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Guvera being investigated by Australian Securities And Investments Commission

By | Published on Tuesday 27 June 2017


Flunked streaming music firm Guvera is being investigated by the Australian Securities And Investments Commission over allegations it misled inexperienced investors who have been left wondering what happened to the $180 million that was pumped into the company.

As previously reported, Australia-based Guvera finally crashed out of business last month. The company had never really recovered from its failed attempt at an Initial Public Offering a year ago, when the Australian Securities Exchange blocked the flotation in a highly unusual intervention based on concerns over the firm’s prospectus and business plan.

In the wake of the failed IPO, Guvera bailed on a number of countries and put two of its Australian subsidiaries into administration. One co-founder, Darren Herft, stood down from his executive role at the business, leaving the other co-founder, Claes Loberg, to run the company. He insisted the service could still succeed in certain emerging markets.

Then in May it emerged that Loberg had now resigned, and only Herft was left on the company’s board. At the time he said he was looking for two of the firm’s investors to join him on that board to help “rebuild our company”, reckoning that Guvera Limited still owned some “valuable IP” and was due a sizeable tax refund.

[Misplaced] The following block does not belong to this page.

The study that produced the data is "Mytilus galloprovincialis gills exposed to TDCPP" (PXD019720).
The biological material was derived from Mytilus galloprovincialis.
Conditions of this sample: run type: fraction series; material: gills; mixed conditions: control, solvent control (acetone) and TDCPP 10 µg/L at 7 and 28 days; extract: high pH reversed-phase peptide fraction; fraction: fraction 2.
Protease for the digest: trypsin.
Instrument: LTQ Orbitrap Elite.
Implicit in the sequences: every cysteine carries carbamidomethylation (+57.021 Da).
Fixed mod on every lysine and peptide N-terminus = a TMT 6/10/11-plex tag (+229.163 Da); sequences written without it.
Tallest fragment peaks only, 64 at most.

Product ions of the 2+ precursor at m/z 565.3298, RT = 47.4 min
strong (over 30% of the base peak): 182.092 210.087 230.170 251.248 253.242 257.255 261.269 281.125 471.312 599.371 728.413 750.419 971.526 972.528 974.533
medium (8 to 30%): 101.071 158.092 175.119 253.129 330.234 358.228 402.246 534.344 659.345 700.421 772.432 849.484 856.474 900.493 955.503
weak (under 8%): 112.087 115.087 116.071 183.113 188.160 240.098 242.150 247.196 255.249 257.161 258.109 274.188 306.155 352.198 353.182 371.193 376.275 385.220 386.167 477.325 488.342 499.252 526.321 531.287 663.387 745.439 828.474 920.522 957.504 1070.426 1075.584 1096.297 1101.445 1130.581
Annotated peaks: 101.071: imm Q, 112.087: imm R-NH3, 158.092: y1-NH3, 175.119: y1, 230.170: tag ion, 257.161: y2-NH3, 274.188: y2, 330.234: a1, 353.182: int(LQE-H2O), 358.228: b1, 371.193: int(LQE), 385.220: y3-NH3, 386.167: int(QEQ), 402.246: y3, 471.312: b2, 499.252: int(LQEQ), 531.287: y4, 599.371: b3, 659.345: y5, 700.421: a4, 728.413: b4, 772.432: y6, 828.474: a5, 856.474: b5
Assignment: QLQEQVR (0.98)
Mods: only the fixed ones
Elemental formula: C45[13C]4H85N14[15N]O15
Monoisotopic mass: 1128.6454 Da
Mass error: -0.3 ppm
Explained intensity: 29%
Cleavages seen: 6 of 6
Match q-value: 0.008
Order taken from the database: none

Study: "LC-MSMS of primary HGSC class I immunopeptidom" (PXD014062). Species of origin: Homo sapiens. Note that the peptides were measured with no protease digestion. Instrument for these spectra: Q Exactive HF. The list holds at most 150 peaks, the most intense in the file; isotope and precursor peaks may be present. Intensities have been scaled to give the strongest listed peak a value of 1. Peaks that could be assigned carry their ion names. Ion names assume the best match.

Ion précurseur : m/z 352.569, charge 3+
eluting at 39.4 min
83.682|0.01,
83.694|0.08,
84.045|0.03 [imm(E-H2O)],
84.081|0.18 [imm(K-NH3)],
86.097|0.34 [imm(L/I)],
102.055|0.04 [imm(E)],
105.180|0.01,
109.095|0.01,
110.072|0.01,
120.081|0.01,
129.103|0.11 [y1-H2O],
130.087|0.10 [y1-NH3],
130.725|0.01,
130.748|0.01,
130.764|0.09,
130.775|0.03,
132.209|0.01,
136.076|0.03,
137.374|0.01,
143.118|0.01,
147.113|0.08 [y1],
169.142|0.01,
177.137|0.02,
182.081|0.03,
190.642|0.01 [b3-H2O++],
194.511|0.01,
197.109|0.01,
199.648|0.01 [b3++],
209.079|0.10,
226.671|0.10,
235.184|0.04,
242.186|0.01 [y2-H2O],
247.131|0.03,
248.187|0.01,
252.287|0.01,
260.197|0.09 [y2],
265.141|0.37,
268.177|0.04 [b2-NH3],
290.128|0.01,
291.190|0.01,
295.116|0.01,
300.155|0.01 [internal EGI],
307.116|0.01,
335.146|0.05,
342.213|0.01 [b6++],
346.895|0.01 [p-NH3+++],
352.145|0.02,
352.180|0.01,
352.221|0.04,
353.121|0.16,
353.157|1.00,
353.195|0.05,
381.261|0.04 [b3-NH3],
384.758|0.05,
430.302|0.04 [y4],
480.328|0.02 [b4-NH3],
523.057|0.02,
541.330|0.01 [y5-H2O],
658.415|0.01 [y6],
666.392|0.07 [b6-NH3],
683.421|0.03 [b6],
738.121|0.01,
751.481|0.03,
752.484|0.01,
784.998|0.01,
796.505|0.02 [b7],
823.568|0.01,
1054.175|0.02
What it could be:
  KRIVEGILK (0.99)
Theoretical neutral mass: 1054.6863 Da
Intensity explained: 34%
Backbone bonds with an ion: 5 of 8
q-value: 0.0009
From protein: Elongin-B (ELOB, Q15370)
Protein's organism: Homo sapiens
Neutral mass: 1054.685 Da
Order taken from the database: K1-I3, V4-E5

According to ABC, the ASIC has begun questioning a number of the company’s investors about how they came to invest in the risky business of streaming music. In the spotlight is how Guvera – and a private equity outfit also run by Herft – raised money from a large number of small-time investors via a network of accountants.

It is alleged that the accountants who encouraged their clients to invest in Guvera received referral fees and commissions, and/or free trips to investor conferences in places like Hawaii and Dubai. The ASIC is also reportedly investigating whether the marketing of Guvera shares breached sections of the country’s Corporations Act which are specifically designed to protect inexperienced investors.

ABC quotes one such investor, who bought $90,000 of Guvera shares in 2014, as saying “we’re asking the question: where did all the money go?” adding that “they should be held accountable. We should have answers”.

Responding to ABC’s questions by email, Herft insisted that Guvera had not abandoned its 3000 investors, declaring: “We have a platform and access to music rights and a company to fix for 3000 people”. Which suggests Herft thinks he can still make a go of Guvera, possibly via an Initial Public Offering on the Macedonian Stock Exchange of all places.

We know this because Herft last week announced that he’d persuaded two new people to join the board of the Guvera company, but one of those then immediately resigned after finding out about the Macedonian Stock Exchange plan, because of a potential conflict with other business interests he has in the East European country.